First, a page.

1. avatar Wasp Boy
    A quick question.

    I have an acoustic which I'd like to take on a flight with me, but I have no hard case for it.

    Do any of you know if a guitar can be brought on as hand-luggage, or would the airline not be happy about this?

    It's Easyjet, so if any of you have had experience of this, please let me know.

  2. avatar EPK
    You'll be lucky.
    I've never managed to get one on other than as baggage.
  3. avatar Wasp Boy
    Thanks. I think I'll leave it until I get a hard case, just to be safe.

    Kindly blast this thread into smithereens.

  4. avatar EPK
    I lit the blue touch paper but it sizzled out.
    Stand back from it for a while...just in case.
  5. avatar Wasp Boy
    It's all a bit Mission Impossible.....
  6. avatar mcstick
    My first post!
    I would be very surprised if they allowed it. I've brought guitars on as baggage but not as hand luggage. They have limits on the size of hand luggage and a guitar would certainly exceed those limits.
    There would be nowhere to put it when you get on the plane.
    I'm afraid you're gonna have to get a case unless you trust the baggage handlers with your unprotected guitar! I wouldn't!!
  7. avatar Jim Cava
    Most of the bigger carriers will allow you on board with a guitar.Ryanair/Easyjet however will not-ever! They have serious size restrictions.
    If you travel with any large instrument make sure that you have a very good case.Baggage handlers are idiots and they will do their utmost to destroy all fragile things!
  8. avatar thesneakybandit
    My first post!
    i read somewhere that easyjet don't have size or weight restrictions anymore and as long as it fits in the wee overhead locker it's alright... i might be wrong though.
  9. avatar EPK
    You might get it to fit in there...with a hammer. And the other people wanting to use the locker will love you so much there'll be a fist fight.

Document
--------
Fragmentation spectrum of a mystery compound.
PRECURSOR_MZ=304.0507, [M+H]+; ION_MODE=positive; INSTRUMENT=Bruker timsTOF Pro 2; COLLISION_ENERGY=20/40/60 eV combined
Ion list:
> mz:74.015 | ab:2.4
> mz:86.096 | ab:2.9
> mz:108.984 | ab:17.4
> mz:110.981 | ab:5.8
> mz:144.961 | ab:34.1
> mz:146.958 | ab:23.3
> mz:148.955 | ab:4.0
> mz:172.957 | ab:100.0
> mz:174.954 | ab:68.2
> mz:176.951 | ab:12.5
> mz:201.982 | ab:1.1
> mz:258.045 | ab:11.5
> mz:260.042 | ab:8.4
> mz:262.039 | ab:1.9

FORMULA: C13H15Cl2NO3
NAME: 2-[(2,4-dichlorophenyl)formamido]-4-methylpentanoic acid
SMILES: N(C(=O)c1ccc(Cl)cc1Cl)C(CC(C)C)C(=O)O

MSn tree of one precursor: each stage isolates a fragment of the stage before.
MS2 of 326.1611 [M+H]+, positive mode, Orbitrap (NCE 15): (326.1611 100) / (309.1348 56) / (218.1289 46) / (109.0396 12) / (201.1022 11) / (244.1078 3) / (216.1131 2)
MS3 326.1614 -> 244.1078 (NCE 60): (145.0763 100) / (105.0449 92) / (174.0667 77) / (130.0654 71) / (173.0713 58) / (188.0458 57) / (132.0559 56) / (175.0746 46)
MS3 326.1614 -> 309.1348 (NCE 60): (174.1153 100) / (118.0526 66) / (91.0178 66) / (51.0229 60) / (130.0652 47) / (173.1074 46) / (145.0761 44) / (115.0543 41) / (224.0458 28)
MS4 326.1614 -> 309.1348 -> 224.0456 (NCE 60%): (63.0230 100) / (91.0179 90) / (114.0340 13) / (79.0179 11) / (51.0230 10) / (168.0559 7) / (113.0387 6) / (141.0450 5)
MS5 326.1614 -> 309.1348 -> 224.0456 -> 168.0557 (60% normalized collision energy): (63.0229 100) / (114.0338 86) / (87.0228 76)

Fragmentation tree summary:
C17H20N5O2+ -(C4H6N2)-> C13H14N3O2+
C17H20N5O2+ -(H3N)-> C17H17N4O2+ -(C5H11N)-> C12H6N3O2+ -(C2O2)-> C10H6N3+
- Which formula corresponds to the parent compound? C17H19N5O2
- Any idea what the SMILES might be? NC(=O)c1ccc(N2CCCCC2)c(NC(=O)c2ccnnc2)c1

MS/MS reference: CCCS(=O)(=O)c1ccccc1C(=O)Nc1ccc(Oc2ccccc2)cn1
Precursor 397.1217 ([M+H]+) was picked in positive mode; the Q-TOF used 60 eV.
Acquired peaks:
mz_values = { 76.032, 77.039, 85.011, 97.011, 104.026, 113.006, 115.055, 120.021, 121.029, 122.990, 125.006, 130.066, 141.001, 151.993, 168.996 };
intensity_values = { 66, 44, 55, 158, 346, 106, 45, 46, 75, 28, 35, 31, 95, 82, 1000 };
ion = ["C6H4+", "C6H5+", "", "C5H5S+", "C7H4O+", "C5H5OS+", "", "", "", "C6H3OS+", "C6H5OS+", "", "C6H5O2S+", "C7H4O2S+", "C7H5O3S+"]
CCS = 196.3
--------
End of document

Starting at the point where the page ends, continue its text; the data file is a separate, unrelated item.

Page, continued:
10. avatar what was left
    I flew with Malaysian Airlines with a battered old acc' as hand luggage. It was ten years ago though and 9/11 may have deemed guitars as offensive weapons. Air pressure inside an aircraft can do terrible things to instruments, so if you do bring it, you take it at your own risk!

    Phone the airline, they'll tell you for definite.
  11. avatar Rory McConnell
    My first post!
    ive brought a couple of guitars on easy jet before. theyve always been cool about it. most of the time they stick it in the front couple of overhead lockers no one uses, but sometimes they let you leave it by the steps as you board the plane, then pick it up as soon as you get off (ie, on the runway, not having to go through baggage claim)
  12. avatar Wasp Boy

    I think I'll leave it until I'm getting the coach over.

    It's not my guitar y'see. I'm delivering it to someone and I don't want anything to happen to it!
  13. avatar w00fie
    bmi let me on wit my guitar . was a local flight like though. hmm
  14. avatar Javashrine
    I've had trouble with this before, Aer Lingus have let me take my acoustic on a flight from Dublin to Heathrow before, but I think that was only because there were extra seats, so it got strapped in and all.
    For long-haul flights, there's no problem at all, just ask them to put it in the wardrobe for you and they stick your boarding pass in the strings, have done this severeal times.